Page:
Mara Liasson

Mara Liasson is the national political correspondent for NPR. Her reports can be heard regularly on NPR's award-winning newsmagazines All Things Considered and Morning Edition. Liasson provides extensive coverage of politics and policy from Washington, DC — focusing on the White House and Congress — and also reports on political trends beyond the Beltway.

Each election year, Liasson provides key coverage of the candidates and issues in both presidential and congressional races. During her tenure she has covered five presidential elections — in 1992, 1996, 2000, 2004 and 2008. Prior to her current assignment, Liasson was NPR's White House correspondent for all eight years of the Clinton administration. She has won the White House Correspondents Association's Merriman Smith Award for daily news coverage in 1994, 1995, and again in 1997. From 1989-1992 Liasson was NPR's congressional correspondent.

Liasson joined NPR in 1985 as a general assignment reporter and newscaster. From September 1988 to June 1989 she took a leave of absence from NPR to attend Columbia University in New York as a recipient of a Knight-Bagehot Fellowship in Economics and Business Journalism.

Prior to joining NPR, Liasson was a freelance radio and television reporter in San Francisco. She was also managing editor and anchor of California Edition, a California Public Radio nightly news program, and a print journalist for The Vineyard Gazette in Martha's Vineyard, Mass.

Liasson is a graduate of Brown University where she earned a bachelor's degree in American history.

 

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1:30am

Fri September 12, 2014
Health

Changing Tack, GOP Candidates Support Over-The-Counter Birth Control

Originally published on Mon September 15, 2014 12:32 pm

3:17pm

Tue September 9, 2014
NPR Story

In An Era Of Gridlock, Does Controlling The Senate Really Matter?

Originally published on Tue September 9, 2014 5:41 pm

Senate Minority Leader Republican Mitch McConnell has reportedly been talking privately about what he'd do as majority leader.
J. Scott Applewhite AP

Republicans are increasingly confident that when this year's midterm elections are over, they will control both houses of Congress. But in this period of polarization and gridlock, what difference would it make?

This midterm election doesn't seem to be about anything in particular other than whether you like President Obama or not. There's no overarching issue, no clashing national agendas. Instead, it's just a series of very expensive, brutally negative races for Congress.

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3:46pm

Tue August 26, 2014
National Security

Obama Considers Widening Strikes Against Islamic State Militants

Originally published on Tue August 26, 2014 6:12 pm

During a speech at the American Legion's National Convention on Tuesday, President Obama again called the extremist group the Islamic State a "cancer."
Charles Dharapak AP

President Obama is considering widening military strikes against the extremist group that beheaded American journalist James Foley. The U.S. has been bombing the Islamic State's positions in Iraq, and may decide to extend those strikes to Syria.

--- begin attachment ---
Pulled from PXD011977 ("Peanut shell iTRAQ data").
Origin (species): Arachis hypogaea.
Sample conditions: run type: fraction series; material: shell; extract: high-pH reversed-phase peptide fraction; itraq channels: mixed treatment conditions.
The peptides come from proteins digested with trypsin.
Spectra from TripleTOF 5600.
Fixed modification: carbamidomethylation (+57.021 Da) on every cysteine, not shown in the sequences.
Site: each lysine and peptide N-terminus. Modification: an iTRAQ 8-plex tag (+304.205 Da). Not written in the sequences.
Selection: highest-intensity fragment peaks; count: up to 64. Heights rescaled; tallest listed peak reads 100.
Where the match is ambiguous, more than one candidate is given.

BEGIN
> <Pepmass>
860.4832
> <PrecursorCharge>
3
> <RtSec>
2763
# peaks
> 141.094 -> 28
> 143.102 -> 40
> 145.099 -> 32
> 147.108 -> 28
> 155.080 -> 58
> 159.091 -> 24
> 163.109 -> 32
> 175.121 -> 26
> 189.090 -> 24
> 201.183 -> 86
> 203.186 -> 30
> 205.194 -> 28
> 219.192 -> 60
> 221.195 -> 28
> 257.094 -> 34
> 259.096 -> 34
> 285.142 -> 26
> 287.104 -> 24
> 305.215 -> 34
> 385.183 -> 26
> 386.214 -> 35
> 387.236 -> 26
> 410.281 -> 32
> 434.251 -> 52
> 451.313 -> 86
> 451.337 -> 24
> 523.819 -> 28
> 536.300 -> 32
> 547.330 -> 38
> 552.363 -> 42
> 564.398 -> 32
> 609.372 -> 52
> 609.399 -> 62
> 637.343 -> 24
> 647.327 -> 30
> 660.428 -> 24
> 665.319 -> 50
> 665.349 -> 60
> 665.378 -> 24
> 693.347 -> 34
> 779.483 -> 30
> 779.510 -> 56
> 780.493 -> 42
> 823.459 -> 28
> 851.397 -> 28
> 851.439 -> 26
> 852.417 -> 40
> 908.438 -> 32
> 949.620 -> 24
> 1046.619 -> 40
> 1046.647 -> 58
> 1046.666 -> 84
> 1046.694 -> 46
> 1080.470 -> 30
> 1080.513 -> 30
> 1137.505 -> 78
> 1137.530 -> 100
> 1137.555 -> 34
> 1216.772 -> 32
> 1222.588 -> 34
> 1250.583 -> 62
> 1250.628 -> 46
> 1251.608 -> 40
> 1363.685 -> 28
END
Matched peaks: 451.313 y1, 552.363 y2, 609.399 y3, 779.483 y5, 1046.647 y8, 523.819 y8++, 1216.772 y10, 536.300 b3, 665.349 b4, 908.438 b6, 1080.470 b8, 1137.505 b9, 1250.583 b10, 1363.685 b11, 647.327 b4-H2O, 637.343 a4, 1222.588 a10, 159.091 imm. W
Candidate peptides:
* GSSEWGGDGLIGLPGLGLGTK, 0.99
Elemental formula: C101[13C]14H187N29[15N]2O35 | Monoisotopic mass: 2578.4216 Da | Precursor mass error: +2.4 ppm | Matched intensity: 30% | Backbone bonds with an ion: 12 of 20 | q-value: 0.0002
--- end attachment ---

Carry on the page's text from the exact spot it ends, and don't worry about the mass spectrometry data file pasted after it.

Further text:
Three years after the killing of Osama bin Laden, and a year after President Obama tried to turn the page on the open-ended war on terror, the U.S. is facing a threat from a group even more extreme than al-Qaida.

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10:02am

Wed July 30, 2014
It's All Politics

'Hard Choices' Tour Put Spotlight On Clinton's Strengths, Weaknesses

Originally published on Sat August 2, 2014 1:26 pm

Former Secretary of State Hillary Clinton speaks to a crowd during a book signing for her new book, Hard Choices. Clinton's book tour has brought her before admiring audiences, but also highlighted her difficulty talking about her wealth and her presidential vision.
Andrew Burton Getty Images

Hillary Clinton's book tour is over. Although it wasn't a campaign rollout, it did offer a peek at the strengths and weaknesses of a possible Clinton candidacy.

One thing was clear: The former first lady, senator, presidential candidate and secretary of state may be readier to be president than to run for president.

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2:47pm

Fri July 25, 2014
Politics

As Political Disenchantment Soars, Lines At The Polls Grow Shorter

Originally published on Fri July 25, 2014 5:40 pm

An official assists a voter at a polling station inside Fort Garrison Elementary School in Pikesville, Md., on primary day, June 24. As in many states this primary election season, turnout was low in Maryland.
Patrick Semansky AP

Several new surveys show voter interest is low, anti-incumbent sentiment is high, and voters from both parties are questioning whether their elected leaders should return to Congress next year.

In short, the electorate is disengaged and disgusted with politics.

Voter turnout in the 2010 primaries was only about 18 percent, and now it's even lower. Less than 15 percent of eligible citizens cast ballots in the 25 states that have held statewide primaries this year, according to a new report from the Center for the Study of the American Electorate.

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